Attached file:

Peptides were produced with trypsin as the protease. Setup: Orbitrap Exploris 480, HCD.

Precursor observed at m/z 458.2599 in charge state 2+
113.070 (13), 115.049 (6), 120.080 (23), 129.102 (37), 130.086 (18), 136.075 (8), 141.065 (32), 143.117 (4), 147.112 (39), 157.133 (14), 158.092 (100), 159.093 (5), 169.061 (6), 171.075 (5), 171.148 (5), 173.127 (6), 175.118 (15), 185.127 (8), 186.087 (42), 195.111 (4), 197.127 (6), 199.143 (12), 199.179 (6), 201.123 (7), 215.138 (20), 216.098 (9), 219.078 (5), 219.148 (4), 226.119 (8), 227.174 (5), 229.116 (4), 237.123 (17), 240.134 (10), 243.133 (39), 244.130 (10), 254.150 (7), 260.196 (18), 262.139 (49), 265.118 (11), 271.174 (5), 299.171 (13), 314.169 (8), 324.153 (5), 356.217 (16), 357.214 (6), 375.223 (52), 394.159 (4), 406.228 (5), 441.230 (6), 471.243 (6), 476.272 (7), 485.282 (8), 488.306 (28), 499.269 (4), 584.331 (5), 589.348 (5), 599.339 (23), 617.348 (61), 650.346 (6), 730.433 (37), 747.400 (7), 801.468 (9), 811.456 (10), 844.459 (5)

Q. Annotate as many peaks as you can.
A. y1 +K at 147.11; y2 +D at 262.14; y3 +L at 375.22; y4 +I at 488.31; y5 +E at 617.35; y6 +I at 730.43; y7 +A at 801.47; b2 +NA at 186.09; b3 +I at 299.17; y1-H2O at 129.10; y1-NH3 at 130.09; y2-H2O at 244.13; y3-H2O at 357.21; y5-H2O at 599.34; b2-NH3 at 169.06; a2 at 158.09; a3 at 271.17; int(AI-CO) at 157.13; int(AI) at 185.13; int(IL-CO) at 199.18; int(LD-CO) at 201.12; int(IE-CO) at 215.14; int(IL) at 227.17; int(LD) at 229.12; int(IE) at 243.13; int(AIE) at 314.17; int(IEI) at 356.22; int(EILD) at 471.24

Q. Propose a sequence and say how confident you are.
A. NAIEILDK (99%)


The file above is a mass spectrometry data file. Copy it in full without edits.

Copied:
Peptides were produced with trypsin as the protease. Setup: Orbitrap Exploris 480, HCD.

Precursor observed at m/z 458.2599 in charge state 2+
113.070 (13), 115.049 (6), 120.080 (23), 129.102 (37), 130.086 (18), 136.075 (8), 141.065 (32), 143.117 (4), 147.112 (39), 157.133 (14), 158.092 (100), 159.093 (5), 169.061 (6), 171.075 (5), 171.148 (5), 173.127 (6), 175.118 (15), 185.127 (8), 186.087 (42), 195.111 (4), 197.127 (6), 199.143 (12), 199.179 (6), 201.123 (7), 215.138 (20), 216.098 (9), 219.078 (5), 219.148 (4), 226.119 (8), 227.174 (5), 229.116 (4), 237.123 (17), 240.134 (10), 243.133 (39), 244.130 (10), 254.150 (7), 260.196 (18), 262.139 (49), 265.118 (11), 271.174 (5), 299.171 (13), 314.169 (8), 324.153 (5), 356.217 (16), 357.214 (6), 375.223 (52), 394.159 (4), 406.228 (5), 441.230 (6), 471.243 (6), 476.272 (7), 485.282 (8), 488.306 (28), 499.269 (4), 584.331 (5), 589.348 (5), 599.339 (23), 617.348 (61), 650.346 (6), 730.433 (37), 747.400 (7), 801.468 (9), 811.456 (10), 844.459 (5)

Q. Annotate as many peaks as you can.
A. y1 +K at 147.11; y2 +D at 262.14; y3 +L at 375.22; y4 +I at 488.31; y5 +E at 617.35; y6 +I at 730.43; y7 +A at 801.47; b2 +NA at 186.09; b3 +I at 299.17; y1-H2O at 129.10; y1-NH3 at 130.09; y2-H2O at 244.13; y3-H2O at 357.21; y5-H2O at 599.34; b2-NH3 at 169.06; a2 at 158.09; a3 at 271.17; int(AI-CO) at 157.13; int(AI) at 185.13; int(IL-CO) at 199.18; int(LD-CO) at 201.12; int(IE-CO) at 215.14; int(IL) at 227.17; int(LD) at 229.12; int(IE) at 243.13; int(AIE) at 314.17; int(IEI) at 356.22; int(EILD) at 471.24

Q. Propose a sequence and say how confident you are.
A. NAIEILDK (99%)